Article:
It’s June and turtles are on the move. Fulfilling their biological imperative to reproduce they come out of the watery depths in search of gravel in which to bury their eggs. Thus they make their presence known at the Steger Wilderness Center and are shown proper deference for doing their ‘thang’.
Most turtle sightings occur down in Hobo Village where a gravel bed can be found only a half hour away at turtle speed. Everyone is drawn to them. Whether on land or just off shore, as soon as a turtle appears the human onlookers gather around and gawk like a bunch of kids. One turtle in particular has captivated attention due to its imposing size. ‘Goliath’ has generated quite a bit of buzz among the interns and apprentices. Those who have witnessed this Snapper, usually lurking off shore, report a head the size of a soft ball, a two foot long tail, and a tortoise shell as big as a garbage can cover, all of which may be slight exaggerations due to the magnifying effect of water.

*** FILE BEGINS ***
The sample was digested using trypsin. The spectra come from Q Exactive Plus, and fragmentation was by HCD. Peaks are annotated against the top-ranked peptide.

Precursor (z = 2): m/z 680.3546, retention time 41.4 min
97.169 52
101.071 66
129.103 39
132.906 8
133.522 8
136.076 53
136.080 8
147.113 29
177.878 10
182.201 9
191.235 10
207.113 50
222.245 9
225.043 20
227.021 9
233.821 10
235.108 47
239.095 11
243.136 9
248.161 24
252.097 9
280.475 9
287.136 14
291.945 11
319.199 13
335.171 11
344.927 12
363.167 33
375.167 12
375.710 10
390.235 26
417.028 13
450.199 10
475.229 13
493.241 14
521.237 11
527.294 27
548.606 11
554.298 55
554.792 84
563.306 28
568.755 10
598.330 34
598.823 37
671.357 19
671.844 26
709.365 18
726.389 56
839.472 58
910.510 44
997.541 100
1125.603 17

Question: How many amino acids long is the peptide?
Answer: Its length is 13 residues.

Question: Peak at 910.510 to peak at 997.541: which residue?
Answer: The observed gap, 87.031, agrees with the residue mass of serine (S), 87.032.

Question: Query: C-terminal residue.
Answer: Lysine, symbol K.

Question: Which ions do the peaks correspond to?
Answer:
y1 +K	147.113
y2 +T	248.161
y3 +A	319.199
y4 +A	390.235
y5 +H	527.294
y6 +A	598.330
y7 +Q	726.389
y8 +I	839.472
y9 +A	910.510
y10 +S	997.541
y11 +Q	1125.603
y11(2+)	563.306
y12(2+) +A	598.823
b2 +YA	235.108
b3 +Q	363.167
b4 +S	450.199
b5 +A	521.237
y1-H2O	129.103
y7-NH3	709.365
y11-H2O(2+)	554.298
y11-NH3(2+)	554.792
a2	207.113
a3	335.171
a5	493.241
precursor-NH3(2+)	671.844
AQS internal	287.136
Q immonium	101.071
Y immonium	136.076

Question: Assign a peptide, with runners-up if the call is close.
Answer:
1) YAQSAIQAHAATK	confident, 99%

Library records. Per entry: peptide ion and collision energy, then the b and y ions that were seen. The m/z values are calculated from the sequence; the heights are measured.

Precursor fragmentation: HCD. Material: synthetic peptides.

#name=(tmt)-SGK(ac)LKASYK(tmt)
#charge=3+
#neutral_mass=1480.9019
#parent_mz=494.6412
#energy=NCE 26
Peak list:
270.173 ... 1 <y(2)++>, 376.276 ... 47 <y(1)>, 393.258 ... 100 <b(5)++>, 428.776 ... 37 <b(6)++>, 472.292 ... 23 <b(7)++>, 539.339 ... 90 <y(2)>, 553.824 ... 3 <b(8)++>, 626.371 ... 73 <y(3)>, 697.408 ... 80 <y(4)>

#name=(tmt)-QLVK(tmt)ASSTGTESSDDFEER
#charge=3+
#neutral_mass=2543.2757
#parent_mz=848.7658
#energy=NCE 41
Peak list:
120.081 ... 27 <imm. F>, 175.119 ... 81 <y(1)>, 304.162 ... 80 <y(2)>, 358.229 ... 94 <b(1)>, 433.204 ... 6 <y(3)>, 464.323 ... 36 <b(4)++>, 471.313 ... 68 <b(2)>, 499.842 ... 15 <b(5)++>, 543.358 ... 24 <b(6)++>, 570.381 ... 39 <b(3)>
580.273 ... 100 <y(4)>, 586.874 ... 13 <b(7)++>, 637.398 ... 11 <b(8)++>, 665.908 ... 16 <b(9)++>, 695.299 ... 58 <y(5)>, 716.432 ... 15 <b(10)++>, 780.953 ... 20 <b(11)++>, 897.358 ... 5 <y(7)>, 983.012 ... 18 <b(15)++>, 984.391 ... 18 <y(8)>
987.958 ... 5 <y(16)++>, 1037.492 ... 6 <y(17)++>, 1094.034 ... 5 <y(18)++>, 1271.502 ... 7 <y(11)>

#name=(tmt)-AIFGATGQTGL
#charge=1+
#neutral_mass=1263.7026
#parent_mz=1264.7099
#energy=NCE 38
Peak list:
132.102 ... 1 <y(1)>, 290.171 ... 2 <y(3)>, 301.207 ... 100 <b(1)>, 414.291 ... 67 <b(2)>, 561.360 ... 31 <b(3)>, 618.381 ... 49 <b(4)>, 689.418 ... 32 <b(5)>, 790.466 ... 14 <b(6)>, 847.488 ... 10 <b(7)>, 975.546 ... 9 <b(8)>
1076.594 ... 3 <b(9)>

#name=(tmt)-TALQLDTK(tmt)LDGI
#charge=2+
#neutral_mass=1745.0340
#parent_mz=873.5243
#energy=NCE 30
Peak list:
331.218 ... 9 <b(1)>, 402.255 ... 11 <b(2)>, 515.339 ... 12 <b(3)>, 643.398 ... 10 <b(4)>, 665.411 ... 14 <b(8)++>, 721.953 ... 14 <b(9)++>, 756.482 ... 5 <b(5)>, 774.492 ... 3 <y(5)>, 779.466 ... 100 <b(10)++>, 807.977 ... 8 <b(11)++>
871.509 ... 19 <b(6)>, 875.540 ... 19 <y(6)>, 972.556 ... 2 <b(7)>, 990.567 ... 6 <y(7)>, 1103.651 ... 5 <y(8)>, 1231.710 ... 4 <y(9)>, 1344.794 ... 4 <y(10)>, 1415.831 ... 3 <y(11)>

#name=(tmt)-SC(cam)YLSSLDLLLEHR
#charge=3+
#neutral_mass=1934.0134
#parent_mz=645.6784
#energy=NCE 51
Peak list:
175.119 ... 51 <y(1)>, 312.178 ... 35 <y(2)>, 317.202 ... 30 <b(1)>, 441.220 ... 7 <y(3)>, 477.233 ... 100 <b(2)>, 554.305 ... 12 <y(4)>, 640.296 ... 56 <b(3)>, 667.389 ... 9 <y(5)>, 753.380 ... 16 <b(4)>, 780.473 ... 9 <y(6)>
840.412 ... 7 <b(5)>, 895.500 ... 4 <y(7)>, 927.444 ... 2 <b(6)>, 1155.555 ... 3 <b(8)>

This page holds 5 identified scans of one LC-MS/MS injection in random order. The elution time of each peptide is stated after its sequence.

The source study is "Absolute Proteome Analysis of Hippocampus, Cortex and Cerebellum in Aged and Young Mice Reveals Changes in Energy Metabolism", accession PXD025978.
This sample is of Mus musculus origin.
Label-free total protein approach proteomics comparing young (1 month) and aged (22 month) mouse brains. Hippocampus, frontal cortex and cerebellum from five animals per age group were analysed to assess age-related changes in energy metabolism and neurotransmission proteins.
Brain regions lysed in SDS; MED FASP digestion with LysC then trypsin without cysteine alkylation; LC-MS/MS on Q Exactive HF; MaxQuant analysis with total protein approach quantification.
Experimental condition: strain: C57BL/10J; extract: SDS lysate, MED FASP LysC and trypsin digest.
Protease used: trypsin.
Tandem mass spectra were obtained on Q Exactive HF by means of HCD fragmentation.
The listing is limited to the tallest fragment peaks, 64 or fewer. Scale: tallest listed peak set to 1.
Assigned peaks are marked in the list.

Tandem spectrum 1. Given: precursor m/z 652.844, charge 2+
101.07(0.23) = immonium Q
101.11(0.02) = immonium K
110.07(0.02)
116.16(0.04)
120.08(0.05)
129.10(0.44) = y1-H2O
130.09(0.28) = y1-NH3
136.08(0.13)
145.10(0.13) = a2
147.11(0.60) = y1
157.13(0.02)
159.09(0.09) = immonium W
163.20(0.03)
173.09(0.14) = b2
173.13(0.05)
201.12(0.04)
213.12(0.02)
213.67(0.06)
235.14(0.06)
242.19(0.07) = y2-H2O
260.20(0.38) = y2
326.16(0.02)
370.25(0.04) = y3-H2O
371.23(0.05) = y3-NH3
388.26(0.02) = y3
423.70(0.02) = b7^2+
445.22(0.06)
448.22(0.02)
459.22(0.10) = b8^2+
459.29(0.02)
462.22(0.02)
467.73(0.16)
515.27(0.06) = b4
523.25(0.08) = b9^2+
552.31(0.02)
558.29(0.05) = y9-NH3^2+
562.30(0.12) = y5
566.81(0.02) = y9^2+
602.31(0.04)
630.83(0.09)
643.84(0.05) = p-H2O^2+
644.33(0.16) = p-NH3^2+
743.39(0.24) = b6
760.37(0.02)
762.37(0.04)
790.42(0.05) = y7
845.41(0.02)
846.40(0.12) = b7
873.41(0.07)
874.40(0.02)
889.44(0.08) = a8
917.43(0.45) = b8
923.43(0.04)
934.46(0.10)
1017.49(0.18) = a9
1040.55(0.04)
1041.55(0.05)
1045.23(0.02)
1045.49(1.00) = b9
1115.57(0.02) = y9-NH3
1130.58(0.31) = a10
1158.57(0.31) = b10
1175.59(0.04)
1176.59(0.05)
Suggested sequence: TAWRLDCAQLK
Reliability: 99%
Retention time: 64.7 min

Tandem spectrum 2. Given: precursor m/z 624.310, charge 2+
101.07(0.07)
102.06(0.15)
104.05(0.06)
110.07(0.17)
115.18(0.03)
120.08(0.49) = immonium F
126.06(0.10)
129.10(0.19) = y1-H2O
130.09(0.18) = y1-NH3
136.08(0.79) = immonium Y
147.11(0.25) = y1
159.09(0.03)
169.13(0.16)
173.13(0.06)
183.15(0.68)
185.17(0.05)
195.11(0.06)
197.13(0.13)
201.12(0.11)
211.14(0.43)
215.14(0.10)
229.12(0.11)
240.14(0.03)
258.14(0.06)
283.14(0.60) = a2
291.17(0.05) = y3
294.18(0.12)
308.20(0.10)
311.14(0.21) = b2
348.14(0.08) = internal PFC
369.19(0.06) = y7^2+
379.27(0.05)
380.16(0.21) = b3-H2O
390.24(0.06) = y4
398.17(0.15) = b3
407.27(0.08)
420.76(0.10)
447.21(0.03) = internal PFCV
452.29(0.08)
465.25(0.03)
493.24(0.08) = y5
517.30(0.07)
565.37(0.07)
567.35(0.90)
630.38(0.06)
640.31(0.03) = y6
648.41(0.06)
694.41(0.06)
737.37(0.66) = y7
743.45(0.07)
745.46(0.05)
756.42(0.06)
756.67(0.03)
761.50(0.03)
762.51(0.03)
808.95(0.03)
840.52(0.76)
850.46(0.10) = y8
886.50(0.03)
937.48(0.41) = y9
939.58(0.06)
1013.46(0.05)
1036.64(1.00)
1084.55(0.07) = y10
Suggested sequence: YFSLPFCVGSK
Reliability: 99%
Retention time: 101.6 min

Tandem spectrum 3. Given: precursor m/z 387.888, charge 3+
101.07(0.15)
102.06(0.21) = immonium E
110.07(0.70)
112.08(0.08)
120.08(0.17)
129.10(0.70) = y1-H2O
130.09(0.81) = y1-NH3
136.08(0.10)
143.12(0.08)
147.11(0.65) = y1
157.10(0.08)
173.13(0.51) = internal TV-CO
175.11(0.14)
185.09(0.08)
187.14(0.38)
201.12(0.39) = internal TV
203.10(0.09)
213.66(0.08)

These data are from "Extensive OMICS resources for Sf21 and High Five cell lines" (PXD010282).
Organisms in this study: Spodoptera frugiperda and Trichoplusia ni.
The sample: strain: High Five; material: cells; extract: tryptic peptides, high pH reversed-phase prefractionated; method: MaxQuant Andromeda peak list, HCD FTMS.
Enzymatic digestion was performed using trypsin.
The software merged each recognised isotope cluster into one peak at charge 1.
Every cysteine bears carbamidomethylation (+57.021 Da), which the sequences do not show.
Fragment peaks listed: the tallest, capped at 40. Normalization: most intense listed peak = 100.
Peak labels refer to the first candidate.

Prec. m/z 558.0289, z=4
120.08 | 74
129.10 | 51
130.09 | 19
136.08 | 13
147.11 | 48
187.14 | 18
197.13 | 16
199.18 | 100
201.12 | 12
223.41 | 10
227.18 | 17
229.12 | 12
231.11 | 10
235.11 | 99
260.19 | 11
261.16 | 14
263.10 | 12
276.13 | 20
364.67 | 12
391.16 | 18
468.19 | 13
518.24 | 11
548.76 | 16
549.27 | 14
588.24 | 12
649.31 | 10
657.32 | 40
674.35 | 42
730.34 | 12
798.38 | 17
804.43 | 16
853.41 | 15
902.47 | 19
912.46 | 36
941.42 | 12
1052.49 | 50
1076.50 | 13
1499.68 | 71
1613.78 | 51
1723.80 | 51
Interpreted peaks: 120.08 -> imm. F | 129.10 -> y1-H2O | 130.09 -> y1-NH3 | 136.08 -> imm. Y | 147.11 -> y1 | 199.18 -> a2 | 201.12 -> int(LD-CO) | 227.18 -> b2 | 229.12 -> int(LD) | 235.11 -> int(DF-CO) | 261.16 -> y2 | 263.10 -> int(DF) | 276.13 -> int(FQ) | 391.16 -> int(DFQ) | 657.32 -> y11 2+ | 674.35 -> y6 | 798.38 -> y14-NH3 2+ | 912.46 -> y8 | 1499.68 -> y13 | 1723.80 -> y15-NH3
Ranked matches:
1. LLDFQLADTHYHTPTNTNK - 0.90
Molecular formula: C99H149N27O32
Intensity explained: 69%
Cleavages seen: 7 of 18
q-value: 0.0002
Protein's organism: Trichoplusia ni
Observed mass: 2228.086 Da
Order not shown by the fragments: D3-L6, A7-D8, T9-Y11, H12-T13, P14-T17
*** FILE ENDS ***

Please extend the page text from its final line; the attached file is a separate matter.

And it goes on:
Animated accounts of Goliath and other turtles have become part of the ongoing conversation. These unassuming reptiles have woven themselves into the fabric of the Steger Wilderness Center by doing what comes naturally, and that is as it should be. The boundary here between human and non-human is purposefully porous, resulting in a wider sense of community, one that extends human consideration to the natural world and natural values to the human world. We respect the turtle’s striving for life, while the turtle instills in us a greater appreciation for slow life.
By Peter Wahlstrom